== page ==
On Earth We're Briefly Gorgeous
Five out of five stars, without reservation. ON EARTH WE'RE BRIEFLY GORGEOUS is amazing. Vuong's deft hand with narrative creates poetry out of shifting timelines and fractured psyches, a swirl of memory of pain and loss that creates something so, so gorgeous.
I doubt my own ability to convince you to read the book, but maybe Vuong's own words can:
I remember how your eyes widened. I remember staring and staring at the end of your finger until, at last, an emerald blur ripened into realness. And I saw them. The birds. All of them. How they flourished like fruit as your mouth opened and closed and the words wouldn't stop coloring the trees. I remember forgetting the blood. I remember never looking down.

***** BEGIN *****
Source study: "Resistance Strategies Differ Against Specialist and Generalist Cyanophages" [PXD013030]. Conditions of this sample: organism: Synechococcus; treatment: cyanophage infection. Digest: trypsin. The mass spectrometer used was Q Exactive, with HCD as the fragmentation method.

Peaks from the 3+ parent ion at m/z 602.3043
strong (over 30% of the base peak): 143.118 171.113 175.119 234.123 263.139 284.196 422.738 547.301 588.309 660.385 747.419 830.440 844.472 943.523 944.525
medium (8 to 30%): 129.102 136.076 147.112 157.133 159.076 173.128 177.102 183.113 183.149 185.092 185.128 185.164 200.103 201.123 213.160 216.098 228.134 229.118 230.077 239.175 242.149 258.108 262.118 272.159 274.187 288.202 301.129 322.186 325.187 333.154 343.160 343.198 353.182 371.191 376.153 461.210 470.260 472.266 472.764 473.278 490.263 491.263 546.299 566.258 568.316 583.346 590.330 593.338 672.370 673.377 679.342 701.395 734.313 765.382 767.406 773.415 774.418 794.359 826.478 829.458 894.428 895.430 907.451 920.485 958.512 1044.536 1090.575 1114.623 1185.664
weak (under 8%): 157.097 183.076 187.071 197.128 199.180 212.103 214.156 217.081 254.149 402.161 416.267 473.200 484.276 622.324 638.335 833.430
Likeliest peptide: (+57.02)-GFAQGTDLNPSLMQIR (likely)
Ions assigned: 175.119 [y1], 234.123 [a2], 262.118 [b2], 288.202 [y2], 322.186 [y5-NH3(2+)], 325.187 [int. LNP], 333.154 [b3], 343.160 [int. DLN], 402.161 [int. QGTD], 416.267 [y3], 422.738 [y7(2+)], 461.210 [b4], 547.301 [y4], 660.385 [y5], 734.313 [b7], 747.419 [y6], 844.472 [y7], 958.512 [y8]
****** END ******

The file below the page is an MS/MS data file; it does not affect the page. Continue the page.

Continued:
Yes, there was a war. Yes, we came from its epicenter. In that war, a woman gifted herself a new name--Lan--in that naming claimed herself beautiful, then made that beauty into something worth keeping. From that, a daughter was born, and from that daughter, a son.
All this time I told myself we were born from war--but I was wrong, Ma. We were born from beauty.
Let no one mistake us for the fruit of violence--but that violence, having passed through the
fruit, failed to spoil it.
ON EARTH WE'RE BRIEFLY GORGEOUS reminds me in a way of HEAVY by Kiese Laymon--the structure, perhaps, the epistolary second person addressed to a mother who may or may not ever read the book that's been made public, the dipping in and out of memory in multiple competing timelines. There are some thematic resonances, too--the hows and whys of loving damaged parents, as their (less?) damaged child who is figuring out how to be a person in spite of and because of and around and through everything that's been seen and done. The deep canyons history carves on our bodies. The way love holds the fractures together.